complete organisms, made from the precise organization of trillions of cells in nearly
constant activity. This ability of all living systems to maintain
stable, internal conditions no matter what changes are occurring outside the body is
called homeostasis, and it’s another major unifying theme in anatomy and physiology. Your survival is all about maintaining balance
— of both materials and energy. For example, you need the right amount of
blood, water, nutrients, and oxygen to create and disperse energy, as well as the perfect
body temperature, the right blood pressure, and efficient movement of waste through your
body, all that needs to stay balanced. And by your survival depending on it? I mean
that everyone’s ultimate cause of death is the extreme and irreversible loss of homeostasis. Organ failure, hypothermia, suffocation, starvation,
dehydration — they all lead to the same end, by throwing off your internal balances that
allow your body to keep processing energy. Take an extreme and sudden case — your arm
pops off. If nothing is done quickly to treat such a severe wound, you would bleed to death,
right? But … what does that really mean? What’s
gonna happen? How do I die? Well, that arterial wound, if left untreated,
will cause a drastic drop in blood pressure that, in turn, will prevent the delivery of
oxygen throughout the body. So the real result of such an injury — the
actual cause of death — is the loss of homeostasis. I mean, you can live a full and healthy life
without an arm. But you can’t live without blood pressure, because without blood, your
cells don’t get oxygen, and without oxygen, they can’t process energy, and you die. With so many connected parts needed to make
your life possible, you can see how we need a hyper-precise language to identify the parts
of your body and communicate what’s happening to them A doctor isn’t gonna recommend a patient for
surgery by telling the surgeon that the patient has an “achey belly.” They’re going to need to give a detailed
description — essentially, it’s like a verbal map So, over time, anatomy has developed its own
standardized set of directional terms that described where one body part is in relation
to another. Imagine a person standing in front of you
— this is what’s called the classic anatomical position — where the body is erect and facing
straight ahead, with arms at the sides and palms forward. Now imagine slicing that person into different
sections, or planes. Don’t imagine it too graphically though. The sagittal plane comes down vertically and
divides a body or organ in left and right parts. If you imagine a plane parallel to the sagittal
plane, but off to one side, that plane is the parasagittal. The coronal, or frontal plane splits everything
vertically into front and back. And the transverse, or horizontal plane divides
the body top and bottom. Look at that body again and you’ll notice
more divisions, like the difference between the axial and appendicular parts. Everything in line with the center of the
body — the head, neck, and trunk — are considered axial parts, while the arms and legs — or
appendages– are the appendicular parts that attach to the body’s axis. Everything at the front of your body is considered
anterior, or ventral, and everything in the back is posterior, or dorsal. So your eyes are anterior, and your butt is
posterior, but you’d also say that your breastbone is anterior to, or in front of, the spine,
and that the heart is posterior to, or behind the breastbone. Features toward the top of your body, like
your head, are considered superior, or cranial, while structures that are lower down are inferior,
or caudal. So the jaw is superior to the lungs because
it’s above them, while the pelvis is inferior to the stomach because it’s below it. And, there’s more: if you imagine that center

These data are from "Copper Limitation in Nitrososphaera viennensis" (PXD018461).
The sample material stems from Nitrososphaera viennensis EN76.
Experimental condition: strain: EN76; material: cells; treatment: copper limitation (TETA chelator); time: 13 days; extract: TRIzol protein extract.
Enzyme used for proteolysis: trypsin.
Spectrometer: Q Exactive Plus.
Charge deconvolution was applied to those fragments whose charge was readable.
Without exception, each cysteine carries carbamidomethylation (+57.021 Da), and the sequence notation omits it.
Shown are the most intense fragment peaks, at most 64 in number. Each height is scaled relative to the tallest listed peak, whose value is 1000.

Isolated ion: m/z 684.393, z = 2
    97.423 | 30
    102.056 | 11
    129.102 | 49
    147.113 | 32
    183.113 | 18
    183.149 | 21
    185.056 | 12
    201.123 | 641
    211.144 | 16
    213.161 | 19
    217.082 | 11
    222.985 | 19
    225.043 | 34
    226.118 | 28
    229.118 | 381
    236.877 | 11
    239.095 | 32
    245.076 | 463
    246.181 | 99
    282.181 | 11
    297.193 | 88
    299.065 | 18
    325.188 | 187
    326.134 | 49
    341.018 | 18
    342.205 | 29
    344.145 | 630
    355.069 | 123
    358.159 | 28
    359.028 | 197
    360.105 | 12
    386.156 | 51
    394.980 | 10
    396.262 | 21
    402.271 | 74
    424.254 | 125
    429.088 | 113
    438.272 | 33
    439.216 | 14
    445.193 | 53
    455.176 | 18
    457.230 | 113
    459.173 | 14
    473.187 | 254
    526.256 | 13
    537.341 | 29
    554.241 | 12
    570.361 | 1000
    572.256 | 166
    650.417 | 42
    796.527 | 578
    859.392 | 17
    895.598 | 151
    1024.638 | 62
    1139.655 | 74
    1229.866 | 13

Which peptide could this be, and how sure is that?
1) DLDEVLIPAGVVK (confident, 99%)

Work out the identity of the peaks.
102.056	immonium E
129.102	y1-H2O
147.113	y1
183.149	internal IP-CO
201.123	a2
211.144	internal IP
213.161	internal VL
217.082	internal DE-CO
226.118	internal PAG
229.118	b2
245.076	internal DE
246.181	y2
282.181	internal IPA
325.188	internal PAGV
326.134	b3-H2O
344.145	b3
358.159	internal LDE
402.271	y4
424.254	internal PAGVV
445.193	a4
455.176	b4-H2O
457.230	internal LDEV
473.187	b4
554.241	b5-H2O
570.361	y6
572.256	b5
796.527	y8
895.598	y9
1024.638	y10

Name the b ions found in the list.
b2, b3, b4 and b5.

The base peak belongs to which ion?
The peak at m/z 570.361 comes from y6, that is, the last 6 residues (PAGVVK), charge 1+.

line running down the axis of a body, structures toward that midline are called medial, while
those farther away from the midline are lateral. So the arms are lateral to the heart, and
the heart is medial to the arms. Looking at the limbs — your appendicular
parts of your body — you’d call the areas closer to the center of the trunk proximal,
and those farther away distal. In anatomy-talk, your knee is proximal to
your ankle because it’s closer to the axial line, while a wrist is distal to the elbow
because it’s farther from the center. Okay, so pop quiz! I’m eating a club sandwich — I’m not, I
wish I was, but imagine I am. I’m so ravenous and distracted that I forget to take out that
little frilly toothpick at the top, and I end up swallowing it with a raft of turkey,
bacon, and toast. A fragment of the toothpick gets lodged somewhere
in here, and my doctor takes an x-ray, and says I need surgery. Using anatomical language, how would she direct
the surgeon to that tiny wooden stake inside of me? She might describe it as being “along the
medial line, posterior to the heart, but anterior to the vertebrae, inferior to the collarbone,
but superior to the stomach.” That would give the surgeon a pretty good
idea of where to look — in the esophagus, just above to the stomach! I warned you at
the beginning: Lots of terms! But all those terms might have just saved
my life. And it’s the end of your first lesson, and you’ve already started to talk
the talk. Today you learned that anatomy studies the
structure of body parts, while physiology describes how those parts come together to
function. We also talked about some of these disciplines’ central principles, including
the complementarity of structure and function, the hierarchy of organization, and how the
balance of materials and energy known as homeostasis is really what keeps you alive. And then we
wrapped it all up with a primer on directional terms, all held together with a toothpick. Thank you for watching, especially to our Subbable
subscribers, who make Crash Course available not just to themselves, but also everyone
else in the world. To find out how you can become a supporter, just go to subbable.com. This episode was written by Kathleen Yale,
edited by Blake de Pastino, and our consultant, is Dr. Brandon Jackson. Our director and editor
is Nicholas Jenkins, the script supervisor is Valerie Barr, the sound designer is Michael
Aranda, and the graphics team is Thought Café.